RUSSIA’S SHIFTING TACTICS PUT UNPRECEDENTED PRESSURE ON UKRAINE’S ALREADY HOBBLED POWER SYSTEM

Kateryna Serzhan says the only way to survive Ukraine’s almost daily blackout schedule is to “always have a plan B.”

The 35-year-old has had to adapt to life in her high-rise Kyiv apartment block with her active 3-year-old daughter, Varia.

Going out to play involves hiking back up 15 flights of stairs carrying her now 17 kg (37 lb) child. They tend to take a ball instead of a bicycle for those days, she jokes.

Without power, there’s no water, so she has to schedule her child’s baths around the blackouts. But sometimes they occur outside of the scheduled times.

Keen to provide hot meals each day to a toddler who doesn’t always eat them, she now has a gas camping stove in her kitchen, and a small battery to power the microwave.

Serzhan’s resilience masks a deepening crisis in Ukraine. These are not the first rolling blackouts since Russia’s full-scale invasion, but they are the first to happen in the spring and early summer – traditionally the months with lowest electricity demand before air-conditioning season kicks in – underscoring the scale of the supply problem.

In the early hours of Thursday morning, Ukraine endured the seventh massive Russian attack on its energy facilities since March 22 this year. Ukrenergo, the state-owned grid operator, reported damage in four regions. Seven energy workers were injured, and previously scheduled power outages extended.

On Saturday, “massive” Russian missile attacks hit several Ukrainian energy facilities, leaving thousands without power, officials said.

In the Zaporizhzhia region, two power engineers were injured and the energy facility was damaged overnight, according to Ivan Fedorov, the head of Zaporizhzhia’s regional military administration.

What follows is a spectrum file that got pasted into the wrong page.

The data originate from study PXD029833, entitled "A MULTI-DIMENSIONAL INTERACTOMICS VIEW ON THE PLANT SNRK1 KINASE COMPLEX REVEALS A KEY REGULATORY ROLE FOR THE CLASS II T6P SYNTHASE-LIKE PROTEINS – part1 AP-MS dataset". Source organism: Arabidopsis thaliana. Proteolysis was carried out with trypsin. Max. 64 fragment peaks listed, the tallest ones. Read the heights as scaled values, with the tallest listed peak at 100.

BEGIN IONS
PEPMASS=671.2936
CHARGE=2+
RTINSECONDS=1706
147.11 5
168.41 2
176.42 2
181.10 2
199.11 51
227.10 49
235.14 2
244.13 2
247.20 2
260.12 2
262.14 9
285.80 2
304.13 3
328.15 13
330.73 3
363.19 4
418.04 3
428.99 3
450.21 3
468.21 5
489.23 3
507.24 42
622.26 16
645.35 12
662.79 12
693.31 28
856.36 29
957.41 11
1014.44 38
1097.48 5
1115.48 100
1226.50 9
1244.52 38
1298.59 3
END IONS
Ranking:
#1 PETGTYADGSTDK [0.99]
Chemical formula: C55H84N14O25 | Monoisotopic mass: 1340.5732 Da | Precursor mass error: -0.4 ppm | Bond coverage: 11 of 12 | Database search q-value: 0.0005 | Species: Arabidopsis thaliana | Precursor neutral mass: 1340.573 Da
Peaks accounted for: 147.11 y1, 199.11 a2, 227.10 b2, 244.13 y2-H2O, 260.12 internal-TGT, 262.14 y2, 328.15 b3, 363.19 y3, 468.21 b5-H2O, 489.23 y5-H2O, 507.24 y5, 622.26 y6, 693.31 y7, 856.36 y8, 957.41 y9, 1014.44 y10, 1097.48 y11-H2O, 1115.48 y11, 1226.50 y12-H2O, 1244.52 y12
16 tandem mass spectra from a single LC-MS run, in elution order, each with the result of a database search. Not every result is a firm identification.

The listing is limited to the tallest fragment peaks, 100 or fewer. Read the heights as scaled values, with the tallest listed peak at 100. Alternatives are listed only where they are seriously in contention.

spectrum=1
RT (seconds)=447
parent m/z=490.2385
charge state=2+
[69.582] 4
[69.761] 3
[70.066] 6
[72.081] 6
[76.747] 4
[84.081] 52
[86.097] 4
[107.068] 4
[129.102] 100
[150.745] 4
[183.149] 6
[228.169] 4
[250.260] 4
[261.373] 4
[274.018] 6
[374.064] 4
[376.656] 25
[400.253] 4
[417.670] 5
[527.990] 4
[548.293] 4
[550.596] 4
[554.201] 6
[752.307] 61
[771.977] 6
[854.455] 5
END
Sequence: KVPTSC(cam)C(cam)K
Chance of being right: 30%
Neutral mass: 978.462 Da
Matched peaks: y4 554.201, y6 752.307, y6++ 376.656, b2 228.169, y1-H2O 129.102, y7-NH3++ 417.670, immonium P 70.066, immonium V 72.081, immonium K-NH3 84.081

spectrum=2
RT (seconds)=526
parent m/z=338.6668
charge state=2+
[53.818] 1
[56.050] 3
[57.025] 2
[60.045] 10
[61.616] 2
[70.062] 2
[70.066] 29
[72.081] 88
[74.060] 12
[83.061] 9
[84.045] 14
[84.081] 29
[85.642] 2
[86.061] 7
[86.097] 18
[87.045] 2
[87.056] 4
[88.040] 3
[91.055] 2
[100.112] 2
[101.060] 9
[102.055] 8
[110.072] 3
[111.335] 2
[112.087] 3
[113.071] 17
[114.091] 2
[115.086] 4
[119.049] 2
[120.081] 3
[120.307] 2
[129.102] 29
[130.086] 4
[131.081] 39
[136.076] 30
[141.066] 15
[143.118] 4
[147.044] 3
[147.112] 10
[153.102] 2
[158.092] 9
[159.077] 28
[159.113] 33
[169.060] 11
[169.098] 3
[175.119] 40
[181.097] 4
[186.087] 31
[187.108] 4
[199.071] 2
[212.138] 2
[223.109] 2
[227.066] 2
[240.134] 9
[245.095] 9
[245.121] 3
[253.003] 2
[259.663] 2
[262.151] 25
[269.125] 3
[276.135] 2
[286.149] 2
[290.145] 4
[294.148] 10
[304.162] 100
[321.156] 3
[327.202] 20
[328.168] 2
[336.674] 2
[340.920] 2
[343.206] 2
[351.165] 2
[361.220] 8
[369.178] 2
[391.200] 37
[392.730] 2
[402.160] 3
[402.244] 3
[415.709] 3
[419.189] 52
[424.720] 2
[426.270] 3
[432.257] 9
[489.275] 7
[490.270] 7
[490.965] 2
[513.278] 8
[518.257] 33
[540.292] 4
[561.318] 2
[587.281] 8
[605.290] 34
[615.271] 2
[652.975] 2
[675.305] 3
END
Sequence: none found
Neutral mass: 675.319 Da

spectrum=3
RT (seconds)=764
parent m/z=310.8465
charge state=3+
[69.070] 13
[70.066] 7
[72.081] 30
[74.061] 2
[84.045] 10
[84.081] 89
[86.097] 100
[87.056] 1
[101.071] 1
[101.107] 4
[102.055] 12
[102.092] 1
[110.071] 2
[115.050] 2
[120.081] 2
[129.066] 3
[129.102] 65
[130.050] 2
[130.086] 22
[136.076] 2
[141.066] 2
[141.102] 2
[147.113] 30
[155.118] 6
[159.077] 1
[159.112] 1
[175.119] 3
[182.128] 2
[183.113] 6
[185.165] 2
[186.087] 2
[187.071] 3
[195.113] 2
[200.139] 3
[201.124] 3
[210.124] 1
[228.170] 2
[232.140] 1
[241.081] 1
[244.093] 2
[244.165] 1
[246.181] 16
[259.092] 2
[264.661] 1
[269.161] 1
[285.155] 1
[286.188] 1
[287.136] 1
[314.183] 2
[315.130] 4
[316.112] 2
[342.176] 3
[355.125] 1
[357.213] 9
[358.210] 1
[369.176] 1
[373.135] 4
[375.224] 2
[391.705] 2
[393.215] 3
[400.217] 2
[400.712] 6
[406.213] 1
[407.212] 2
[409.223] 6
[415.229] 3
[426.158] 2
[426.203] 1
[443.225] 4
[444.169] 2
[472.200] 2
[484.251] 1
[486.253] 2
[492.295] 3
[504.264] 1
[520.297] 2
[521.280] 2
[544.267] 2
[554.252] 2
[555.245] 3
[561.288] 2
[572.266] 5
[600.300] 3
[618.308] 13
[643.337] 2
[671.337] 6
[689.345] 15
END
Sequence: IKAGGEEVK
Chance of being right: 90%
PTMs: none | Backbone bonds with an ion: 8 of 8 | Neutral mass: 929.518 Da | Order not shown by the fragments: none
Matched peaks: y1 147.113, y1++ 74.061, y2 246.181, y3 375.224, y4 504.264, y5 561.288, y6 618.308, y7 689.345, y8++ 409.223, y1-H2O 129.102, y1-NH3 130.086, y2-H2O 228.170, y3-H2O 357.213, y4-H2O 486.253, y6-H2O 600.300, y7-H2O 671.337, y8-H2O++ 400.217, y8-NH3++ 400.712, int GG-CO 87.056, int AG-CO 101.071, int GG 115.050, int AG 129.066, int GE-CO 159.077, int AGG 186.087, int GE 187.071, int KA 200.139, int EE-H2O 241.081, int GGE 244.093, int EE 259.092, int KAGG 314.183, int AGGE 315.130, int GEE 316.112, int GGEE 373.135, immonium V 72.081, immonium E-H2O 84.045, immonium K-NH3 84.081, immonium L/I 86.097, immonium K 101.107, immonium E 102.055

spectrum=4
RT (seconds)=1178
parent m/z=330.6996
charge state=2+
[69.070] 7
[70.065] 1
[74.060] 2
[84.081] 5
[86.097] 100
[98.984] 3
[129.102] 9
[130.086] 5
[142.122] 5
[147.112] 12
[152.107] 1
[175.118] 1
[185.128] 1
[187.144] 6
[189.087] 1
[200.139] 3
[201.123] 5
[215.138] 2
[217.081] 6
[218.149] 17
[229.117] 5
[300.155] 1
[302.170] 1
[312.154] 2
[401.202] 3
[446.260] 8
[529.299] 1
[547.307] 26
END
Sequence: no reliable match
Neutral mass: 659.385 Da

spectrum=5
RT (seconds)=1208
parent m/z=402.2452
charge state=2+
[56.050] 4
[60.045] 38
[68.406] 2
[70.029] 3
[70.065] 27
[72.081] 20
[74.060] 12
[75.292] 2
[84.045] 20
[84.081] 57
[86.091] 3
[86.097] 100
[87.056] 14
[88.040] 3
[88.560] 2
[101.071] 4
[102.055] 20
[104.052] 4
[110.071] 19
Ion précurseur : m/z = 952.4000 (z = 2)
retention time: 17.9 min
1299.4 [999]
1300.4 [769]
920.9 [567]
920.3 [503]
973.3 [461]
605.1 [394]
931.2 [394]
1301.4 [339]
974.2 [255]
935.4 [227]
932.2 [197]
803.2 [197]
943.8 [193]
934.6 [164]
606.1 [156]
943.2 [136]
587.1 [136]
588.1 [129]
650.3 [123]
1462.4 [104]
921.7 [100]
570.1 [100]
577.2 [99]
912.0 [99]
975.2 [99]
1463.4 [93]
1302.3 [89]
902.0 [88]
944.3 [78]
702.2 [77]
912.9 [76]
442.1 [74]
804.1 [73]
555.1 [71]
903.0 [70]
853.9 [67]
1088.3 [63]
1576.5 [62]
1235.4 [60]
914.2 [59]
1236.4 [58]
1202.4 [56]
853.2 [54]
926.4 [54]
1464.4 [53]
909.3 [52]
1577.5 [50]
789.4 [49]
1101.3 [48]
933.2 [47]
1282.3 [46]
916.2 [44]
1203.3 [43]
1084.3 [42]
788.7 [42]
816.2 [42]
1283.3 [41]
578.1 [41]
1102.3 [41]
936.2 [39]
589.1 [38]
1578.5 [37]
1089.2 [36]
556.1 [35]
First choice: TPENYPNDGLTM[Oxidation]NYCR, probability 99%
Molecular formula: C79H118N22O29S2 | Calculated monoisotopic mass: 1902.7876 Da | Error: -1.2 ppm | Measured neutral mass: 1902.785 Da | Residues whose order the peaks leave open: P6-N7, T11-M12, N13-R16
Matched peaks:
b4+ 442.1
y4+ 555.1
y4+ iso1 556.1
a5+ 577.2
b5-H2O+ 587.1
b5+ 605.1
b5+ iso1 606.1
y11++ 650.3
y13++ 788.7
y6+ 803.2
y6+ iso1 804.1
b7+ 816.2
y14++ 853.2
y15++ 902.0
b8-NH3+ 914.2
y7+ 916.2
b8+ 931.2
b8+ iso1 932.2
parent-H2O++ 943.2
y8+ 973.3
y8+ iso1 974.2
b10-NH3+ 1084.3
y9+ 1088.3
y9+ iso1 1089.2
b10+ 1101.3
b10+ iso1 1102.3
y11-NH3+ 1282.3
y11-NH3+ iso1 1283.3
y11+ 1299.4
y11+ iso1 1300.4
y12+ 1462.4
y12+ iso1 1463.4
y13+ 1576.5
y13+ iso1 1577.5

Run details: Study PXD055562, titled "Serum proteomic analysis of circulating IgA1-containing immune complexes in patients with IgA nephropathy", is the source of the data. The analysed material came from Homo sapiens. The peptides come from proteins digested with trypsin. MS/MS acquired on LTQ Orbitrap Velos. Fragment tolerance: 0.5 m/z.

Ukraine’s energy grid has been firmly in the crosshairs of Russian missiles since the war began but this year Moscow began specifically targeting power generation facilities – thermal power plants, hydroelectric power stations, even energy storage facilities – a marked shift in tactics from the previous winter, when the attacks were less precise, and the damage easier to repair. Experts say Russia has been using better weaponry and taking advantage of thin Ukrainian air defenses.

At Ukraine’s reconstruction conference in Berlin in mid-June, President Volodymyr Zelensky laid out the scale of the destruction from the first six attacks. “Russian missile and drone strikes have already destroyed 9 GW of capacity, while the peak energy consumption in Ukraine last winter was 18 GW. So, half of it does not exist anymore,” he said.

Officials and energy executives are now acknowledging there is no way to avoid blackouts this winter. The mission now is simply to minimize them.

“If we don’t restore the existing the damaged plants, if we don’t improve the interconnector capacity for input, if we don’t build these distributed generators, at least in some places… then people will have power for less than four hours per day,” says Dmytro Sakharuk, executive director of DTEK, Ukraine’s largest private energy company.

“We have 120 days left before the start of the heating season,” he warns. “It cannot be business as usual.”

Ukraine is trying to tackle the problem in a variety of ways. As well as rebuilding what they can, in some cases using parts from decommissioned power plants in Europe, officials and energy companies are trying to secure as many generators and gas turbines as possible to support critical infrastructure through the winter, and are working with European partners to increase imports of electricity.

Before Russia’s full-scale invasion in February 2022, Ukraine was a net exporter of electricity, and had even been able to resume some exports during wartime. That stopped in March.

“We are doing our best,” Deputy Energy Minister Svitlana Grynchuk told CNN. “We understand that without energy it will be very difficult to survive.”

When supply-side efforts fall short, all that’s left is to reduce demand. And that means asking for even more sacrifice from the already blackout-weary Ukrainian people. “We asked our people… to be ready to understand the situation, to support Ukraine, to support our energy workers,” says Grynchuk. “We call it the second front line, energy.”

At the end of April, a few weeks after a Russian attack destroyed the Kyiv region’s biggest power plant, Andrii Buzovskyi, a 52-year-old Kyiv police officer, spent about $1,400 on two solar panels for his balcony.

“I installed them so that my family would not feel uncomfortable when there is no electricity,” he told CNN. “What will happen next is unknown.”